The Society of American Military Engineers is now 100. Founded in 1920, in the interests of patriotism and national security, the organization has never wavered from a vow to support the needs of the United States and strengthen the profession of engineering. As was stated in the inaugural issue of The Military Engineer a century ago: “this Society will serve no selfish purpose.”

The genesis of SAME was born from the lessons of World War I, and the realization of those who went “over there” that the engineering community was unprepared for what was confronted. That prescient leadership would prove invaluable, as “The War to End All Wars” was anything but.

Never again would America face an enemy for whom it was not ready. SAME would exist to enable three core tenets: promote solidarity and co-operation between engineers in civil and military life; disseminate technical knowledge bearing upon progress in the art of war and the application of engineering science thereto; and preserve and maintain the best standards and traditions of the profession.

It was the commitment to developing relationships between industry and government (and the technical collaboration it would bear) that made the Society unique at a time of great proliferation for many other discipline-specific professional societies.

Today, as we begin our second century, our mission of building leaders and leading collaboration among government and industry to develop multi-disciplined solutions to national security infrastructure challenges indeed echoes the motivations of SAME’s founders, who, very clearly valuing diversity of thought and the benefits of welcoming many perspectives, proclaimed 100 years ago that “eligibility qualifications for membership in this Society are drawn on the broadest possible lines, consistent with the achievement of its aims.”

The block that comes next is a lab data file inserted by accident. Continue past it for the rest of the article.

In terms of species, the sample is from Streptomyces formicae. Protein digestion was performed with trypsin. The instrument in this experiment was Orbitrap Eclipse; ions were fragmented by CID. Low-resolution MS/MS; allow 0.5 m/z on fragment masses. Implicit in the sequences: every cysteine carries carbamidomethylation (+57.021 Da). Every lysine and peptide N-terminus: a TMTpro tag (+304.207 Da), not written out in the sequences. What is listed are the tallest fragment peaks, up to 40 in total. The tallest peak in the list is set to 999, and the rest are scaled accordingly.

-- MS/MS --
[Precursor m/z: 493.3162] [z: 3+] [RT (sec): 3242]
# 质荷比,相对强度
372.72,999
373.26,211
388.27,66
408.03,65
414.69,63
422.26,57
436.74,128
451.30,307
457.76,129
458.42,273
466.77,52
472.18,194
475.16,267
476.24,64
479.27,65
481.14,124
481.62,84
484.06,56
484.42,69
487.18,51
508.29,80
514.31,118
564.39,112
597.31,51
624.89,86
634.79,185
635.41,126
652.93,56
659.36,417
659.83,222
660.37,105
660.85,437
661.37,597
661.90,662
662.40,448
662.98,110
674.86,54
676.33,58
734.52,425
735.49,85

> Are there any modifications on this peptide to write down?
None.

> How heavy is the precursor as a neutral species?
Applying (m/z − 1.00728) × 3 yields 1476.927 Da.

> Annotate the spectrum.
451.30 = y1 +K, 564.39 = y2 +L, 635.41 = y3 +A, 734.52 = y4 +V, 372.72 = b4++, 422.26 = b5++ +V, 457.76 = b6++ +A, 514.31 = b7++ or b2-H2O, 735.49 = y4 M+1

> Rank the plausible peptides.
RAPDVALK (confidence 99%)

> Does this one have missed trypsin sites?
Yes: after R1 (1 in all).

SAME is vital and enduring. And after 100 years, our role has never been more clear. Let’s help secure America’s future, together.


SAME BRP March Webinar:

Lebanon Port Assessment

Date and Time coming soon!

Topic: Lebanon Port Assessment

Synopsis: On 04 August 2020, a large amount of ammonium nitrate stored at the Port of Beirut, located in the capital of Lebanon, exploded. The Lebanese Armed Forces Navy (LAF-N) Beirut Naval Base (BNB), located just a half a mile east of the explosion epicenter, suffered greatly from the explosion with loss of life and extensive property damage. The Lebanese government approached the US Embassy Lebanon and the Office of Defense Cooperation - Lebanon (ODC-L) to request the assistance of the US Army Corps of Engineers (USACE) with assessing damage from the explosion and to help perform long term planning for Beirut Naval Base. COVID-19 postponed other site visits in Lebanon that CETAM had planned, so it was decided to add two (2) more weeks to the trip and assess both Aqoura National Training & Operational Center (ANTOC) and Hamat Air Base (HAB). The team received the official request 02SEP20 and were boots on ground 24SEP20. This left three weeks to plan to get into country but also plan the assessments. How was this done? What are the lessons learned that can be taken from this experience? 

Speakers: Daniel F. Terbilcox

Daniel F. Terbilcox has been a Project Manager with Corps of Engineers Transatlantic Middle East District (CETAM) for the last two years. Before CETAM he spent two years with Corps of Engineers North Western Omaha District (CENWO). During his time as Project Manager he has worked with DOD agencies across the globe as well as Foreign Military Sales (FMS) projects.  Additionally he is US Army Reserve Engineer staff Officer with the IMA Program at Corps of Engineers Transatlantic Division (CETAD). Before his career at USACE, he served as an Active Duty Army Engineer officer for 10 years with deployments to OIF and OEF. He holds a masters from Missouri School of Science & Technology (MS&T) and North Carolina State University (NCSU). He is a Certified Project Management Professional (PMP). 



Reminder: Blue Ridge Post Event attendance is made by reservation only.Walk-in tickets will be charged an additional $10; note, however, that we cannot guarantee walk-in seating. Because we must place a guarantee with our vendor, we are unable to offer refunds but thank you for your donation to the Post.